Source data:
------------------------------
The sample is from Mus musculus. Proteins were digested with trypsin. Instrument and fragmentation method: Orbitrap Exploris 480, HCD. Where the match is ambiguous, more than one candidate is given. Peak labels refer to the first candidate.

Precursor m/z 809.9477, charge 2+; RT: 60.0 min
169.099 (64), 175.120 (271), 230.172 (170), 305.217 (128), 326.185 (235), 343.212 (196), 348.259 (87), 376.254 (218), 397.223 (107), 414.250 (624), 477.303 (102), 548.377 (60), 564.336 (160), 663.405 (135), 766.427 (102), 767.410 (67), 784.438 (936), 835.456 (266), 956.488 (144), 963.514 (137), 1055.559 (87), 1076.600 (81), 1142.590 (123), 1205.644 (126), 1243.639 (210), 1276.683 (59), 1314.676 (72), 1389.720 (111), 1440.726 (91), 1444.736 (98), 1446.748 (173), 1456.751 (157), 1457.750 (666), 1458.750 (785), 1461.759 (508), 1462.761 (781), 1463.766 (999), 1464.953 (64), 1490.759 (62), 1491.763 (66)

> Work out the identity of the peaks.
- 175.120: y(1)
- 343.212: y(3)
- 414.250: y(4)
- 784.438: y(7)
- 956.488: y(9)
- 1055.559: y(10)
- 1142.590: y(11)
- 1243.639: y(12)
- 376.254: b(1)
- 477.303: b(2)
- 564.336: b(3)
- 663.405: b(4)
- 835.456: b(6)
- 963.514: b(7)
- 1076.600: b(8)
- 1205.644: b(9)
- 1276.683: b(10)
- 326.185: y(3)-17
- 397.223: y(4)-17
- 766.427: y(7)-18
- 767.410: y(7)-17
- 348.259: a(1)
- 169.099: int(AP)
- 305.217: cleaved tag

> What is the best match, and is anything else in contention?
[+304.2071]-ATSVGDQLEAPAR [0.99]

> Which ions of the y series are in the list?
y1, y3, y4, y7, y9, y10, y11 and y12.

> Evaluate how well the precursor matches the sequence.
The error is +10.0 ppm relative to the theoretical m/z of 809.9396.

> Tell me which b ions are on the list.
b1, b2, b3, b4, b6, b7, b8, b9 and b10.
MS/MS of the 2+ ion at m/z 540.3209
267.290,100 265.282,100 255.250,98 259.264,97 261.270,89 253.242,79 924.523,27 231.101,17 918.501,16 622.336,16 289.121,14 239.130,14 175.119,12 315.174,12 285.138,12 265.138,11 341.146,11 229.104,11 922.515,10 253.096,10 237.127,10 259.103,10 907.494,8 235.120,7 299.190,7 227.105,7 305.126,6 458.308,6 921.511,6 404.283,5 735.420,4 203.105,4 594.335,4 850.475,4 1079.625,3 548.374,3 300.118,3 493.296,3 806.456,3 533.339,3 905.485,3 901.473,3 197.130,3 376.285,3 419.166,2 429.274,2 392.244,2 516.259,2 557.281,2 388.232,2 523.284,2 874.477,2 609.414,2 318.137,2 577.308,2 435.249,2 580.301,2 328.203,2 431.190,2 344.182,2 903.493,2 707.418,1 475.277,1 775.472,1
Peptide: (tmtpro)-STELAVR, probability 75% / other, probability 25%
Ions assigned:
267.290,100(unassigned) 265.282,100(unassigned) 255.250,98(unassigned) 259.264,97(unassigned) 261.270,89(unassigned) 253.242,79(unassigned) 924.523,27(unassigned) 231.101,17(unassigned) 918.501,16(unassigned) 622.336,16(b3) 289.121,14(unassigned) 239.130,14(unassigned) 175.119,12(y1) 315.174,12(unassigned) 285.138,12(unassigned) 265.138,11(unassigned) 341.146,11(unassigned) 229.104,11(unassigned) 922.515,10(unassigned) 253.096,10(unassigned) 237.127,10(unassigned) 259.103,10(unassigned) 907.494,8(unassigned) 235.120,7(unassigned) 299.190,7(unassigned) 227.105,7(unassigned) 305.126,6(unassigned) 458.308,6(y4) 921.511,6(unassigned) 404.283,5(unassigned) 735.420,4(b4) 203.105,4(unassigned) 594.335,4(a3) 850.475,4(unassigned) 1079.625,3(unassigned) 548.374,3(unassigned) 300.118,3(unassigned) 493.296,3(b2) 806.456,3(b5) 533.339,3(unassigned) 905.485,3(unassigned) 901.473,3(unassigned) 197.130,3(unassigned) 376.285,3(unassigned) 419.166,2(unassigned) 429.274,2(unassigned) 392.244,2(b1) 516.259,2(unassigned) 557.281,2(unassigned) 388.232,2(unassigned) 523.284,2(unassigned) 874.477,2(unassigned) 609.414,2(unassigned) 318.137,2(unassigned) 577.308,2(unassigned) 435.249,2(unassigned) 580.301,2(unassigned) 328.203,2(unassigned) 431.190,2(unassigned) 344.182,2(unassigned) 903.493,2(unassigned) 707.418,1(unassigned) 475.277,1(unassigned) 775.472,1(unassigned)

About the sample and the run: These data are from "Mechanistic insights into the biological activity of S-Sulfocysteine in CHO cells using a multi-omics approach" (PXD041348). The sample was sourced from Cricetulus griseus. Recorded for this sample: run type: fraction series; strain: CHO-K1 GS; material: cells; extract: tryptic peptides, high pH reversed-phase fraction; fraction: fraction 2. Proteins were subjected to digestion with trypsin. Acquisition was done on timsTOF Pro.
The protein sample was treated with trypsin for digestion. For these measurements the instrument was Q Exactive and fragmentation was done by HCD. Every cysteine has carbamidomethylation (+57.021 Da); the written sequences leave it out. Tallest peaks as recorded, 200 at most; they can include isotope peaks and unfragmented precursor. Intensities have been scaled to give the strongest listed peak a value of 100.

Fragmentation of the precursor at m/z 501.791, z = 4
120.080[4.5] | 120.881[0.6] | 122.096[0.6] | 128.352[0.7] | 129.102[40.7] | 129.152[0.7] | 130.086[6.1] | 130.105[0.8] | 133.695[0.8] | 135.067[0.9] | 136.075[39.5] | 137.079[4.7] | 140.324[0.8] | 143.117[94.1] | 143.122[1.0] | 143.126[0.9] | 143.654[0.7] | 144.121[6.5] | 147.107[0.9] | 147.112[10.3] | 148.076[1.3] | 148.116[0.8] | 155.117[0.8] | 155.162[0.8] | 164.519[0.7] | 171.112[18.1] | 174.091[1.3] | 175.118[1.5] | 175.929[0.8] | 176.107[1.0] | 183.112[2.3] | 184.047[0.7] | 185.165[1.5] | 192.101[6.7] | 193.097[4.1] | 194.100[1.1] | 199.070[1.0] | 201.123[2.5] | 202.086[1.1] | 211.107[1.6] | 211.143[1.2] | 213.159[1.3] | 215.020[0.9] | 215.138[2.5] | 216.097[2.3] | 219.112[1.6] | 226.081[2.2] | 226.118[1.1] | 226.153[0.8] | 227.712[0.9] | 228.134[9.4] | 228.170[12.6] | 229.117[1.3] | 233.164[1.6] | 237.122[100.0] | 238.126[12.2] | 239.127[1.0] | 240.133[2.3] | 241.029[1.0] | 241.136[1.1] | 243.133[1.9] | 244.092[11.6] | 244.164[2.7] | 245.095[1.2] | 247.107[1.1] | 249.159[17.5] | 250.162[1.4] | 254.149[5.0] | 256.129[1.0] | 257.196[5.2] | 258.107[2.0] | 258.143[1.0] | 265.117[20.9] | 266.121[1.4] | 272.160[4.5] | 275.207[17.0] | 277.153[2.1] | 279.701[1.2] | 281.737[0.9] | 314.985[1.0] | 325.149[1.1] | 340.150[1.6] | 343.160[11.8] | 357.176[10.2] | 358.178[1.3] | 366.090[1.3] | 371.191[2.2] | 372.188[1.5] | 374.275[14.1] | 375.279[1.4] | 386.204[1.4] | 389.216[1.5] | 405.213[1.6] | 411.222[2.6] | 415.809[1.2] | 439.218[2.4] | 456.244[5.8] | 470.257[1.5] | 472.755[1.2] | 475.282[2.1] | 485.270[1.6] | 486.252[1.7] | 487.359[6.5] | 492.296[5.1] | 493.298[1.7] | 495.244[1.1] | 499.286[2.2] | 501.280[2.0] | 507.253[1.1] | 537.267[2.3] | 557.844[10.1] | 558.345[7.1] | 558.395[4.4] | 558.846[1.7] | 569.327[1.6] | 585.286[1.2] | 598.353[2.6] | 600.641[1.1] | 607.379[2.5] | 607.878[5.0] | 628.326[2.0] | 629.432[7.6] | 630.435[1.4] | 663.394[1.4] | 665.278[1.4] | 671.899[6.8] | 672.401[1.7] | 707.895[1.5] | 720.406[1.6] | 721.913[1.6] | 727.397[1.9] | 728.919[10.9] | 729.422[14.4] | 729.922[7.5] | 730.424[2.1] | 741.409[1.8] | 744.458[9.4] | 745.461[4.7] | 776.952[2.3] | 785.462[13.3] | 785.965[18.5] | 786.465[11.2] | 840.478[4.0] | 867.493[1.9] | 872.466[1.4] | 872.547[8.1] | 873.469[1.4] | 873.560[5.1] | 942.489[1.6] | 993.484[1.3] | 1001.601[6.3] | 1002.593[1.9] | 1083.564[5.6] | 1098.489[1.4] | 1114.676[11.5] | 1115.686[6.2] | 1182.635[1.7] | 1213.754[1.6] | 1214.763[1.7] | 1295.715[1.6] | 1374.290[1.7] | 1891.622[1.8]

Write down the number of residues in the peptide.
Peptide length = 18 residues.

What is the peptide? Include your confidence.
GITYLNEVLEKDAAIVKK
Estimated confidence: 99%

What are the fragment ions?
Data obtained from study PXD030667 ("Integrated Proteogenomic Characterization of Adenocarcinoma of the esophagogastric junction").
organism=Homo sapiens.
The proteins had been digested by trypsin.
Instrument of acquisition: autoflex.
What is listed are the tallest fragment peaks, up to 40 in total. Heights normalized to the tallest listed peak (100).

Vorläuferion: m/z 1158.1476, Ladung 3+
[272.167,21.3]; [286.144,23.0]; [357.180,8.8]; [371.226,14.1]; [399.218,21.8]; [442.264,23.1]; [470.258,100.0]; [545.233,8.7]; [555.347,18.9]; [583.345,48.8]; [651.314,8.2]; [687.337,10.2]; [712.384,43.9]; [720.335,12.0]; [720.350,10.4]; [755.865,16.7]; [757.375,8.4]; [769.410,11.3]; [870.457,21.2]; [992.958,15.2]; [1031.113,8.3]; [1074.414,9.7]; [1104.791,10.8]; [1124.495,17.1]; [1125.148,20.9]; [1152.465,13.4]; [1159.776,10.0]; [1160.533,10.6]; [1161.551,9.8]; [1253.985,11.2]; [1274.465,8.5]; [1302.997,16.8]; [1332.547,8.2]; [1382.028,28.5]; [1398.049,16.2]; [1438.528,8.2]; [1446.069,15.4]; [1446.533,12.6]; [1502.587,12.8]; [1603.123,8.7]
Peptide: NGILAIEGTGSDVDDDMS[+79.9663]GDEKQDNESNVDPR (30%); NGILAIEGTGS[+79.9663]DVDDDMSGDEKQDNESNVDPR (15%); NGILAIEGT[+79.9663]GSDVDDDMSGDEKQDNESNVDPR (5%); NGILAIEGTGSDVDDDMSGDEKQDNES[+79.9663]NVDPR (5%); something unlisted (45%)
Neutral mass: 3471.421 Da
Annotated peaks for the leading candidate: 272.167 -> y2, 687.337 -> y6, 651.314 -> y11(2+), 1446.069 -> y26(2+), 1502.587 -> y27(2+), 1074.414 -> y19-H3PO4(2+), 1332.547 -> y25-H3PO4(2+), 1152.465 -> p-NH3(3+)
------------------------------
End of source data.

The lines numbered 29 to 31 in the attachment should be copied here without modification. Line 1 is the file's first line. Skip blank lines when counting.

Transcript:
> What is the best match, and is anything else in contention?
[+304.2071]-ATSVGDQLEAPAR [0.99]

> Which ions of the y series are in the list?